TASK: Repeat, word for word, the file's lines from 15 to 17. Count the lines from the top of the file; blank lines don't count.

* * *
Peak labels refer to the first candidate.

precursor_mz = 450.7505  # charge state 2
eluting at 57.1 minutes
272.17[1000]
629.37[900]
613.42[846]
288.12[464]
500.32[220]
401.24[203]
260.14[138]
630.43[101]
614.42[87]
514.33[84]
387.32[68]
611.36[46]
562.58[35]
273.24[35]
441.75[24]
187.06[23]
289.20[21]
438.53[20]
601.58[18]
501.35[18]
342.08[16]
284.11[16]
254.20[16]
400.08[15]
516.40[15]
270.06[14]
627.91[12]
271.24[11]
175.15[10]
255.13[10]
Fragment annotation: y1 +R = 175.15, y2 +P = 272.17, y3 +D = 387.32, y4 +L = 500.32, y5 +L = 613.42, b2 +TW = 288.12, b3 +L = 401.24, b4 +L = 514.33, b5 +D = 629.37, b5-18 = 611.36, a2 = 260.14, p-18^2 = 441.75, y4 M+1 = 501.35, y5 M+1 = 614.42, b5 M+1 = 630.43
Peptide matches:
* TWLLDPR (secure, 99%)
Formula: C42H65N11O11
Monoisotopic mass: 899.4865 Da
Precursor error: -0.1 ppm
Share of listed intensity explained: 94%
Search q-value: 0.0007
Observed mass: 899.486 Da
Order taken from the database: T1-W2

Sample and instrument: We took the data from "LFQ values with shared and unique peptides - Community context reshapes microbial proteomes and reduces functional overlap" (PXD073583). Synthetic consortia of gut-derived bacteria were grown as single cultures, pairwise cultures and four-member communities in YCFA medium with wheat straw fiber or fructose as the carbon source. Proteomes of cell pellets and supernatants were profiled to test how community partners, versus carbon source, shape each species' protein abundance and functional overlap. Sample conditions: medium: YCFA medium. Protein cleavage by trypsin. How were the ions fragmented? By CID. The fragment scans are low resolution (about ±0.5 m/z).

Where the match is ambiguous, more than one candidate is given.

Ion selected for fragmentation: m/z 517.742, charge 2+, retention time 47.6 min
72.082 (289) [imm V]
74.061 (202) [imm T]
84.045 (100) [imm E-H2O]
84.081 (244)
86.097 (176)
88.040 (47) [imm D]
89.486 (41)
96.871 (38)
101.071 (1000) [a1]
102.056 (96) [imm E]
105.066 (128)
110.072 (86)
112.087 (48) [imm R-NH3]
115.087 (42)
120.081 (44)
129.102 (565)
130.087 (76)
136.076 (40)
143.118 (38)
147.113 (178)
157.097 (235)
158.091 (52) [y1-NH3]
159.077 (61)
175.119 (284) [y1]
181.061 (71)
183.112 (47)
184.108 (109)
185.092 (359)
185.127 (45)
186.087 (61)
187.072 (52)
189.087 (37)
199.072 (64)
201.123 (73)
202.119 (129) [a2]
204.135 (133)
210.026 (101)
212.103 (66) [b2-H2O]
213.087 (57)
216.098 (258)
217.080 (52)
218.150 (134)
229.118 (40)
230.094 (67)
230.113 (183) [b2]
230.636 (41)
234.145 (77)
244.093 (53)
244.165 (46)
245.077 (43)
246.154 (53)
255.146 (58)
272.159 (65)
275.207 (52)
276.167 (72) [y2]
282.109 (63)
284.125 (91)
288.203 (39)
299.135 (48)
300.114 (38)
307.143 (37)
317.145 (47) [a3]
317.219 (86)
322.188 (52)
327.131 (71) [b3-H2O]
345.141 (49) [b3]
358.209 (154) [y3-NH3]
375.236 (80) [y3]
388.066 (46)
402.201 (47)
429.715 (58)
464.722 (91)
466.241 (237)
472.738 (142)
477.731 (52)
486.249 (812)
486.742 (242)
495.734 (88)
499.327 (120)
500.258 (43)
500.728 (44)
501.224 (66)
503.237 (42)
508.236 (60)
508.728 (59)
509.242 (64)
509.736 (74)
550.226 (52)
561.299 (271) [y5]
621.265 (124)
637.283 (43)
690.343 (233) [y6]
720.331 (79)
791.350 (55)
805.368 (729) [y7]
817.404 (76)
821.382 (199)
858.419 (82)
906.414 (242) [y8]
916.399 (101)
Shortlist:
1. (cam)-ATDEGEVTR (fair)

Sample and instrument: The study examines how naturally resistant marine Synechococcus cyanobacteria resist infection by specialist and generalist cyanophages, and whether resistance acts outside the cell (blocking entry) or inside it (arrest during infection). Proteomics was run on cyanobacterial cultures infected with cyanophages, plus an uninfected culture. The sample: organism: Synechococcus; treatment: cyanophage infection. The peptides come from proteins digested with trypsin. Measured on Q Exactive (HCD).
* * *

611.36[46]
562.58[35]
273.24[35]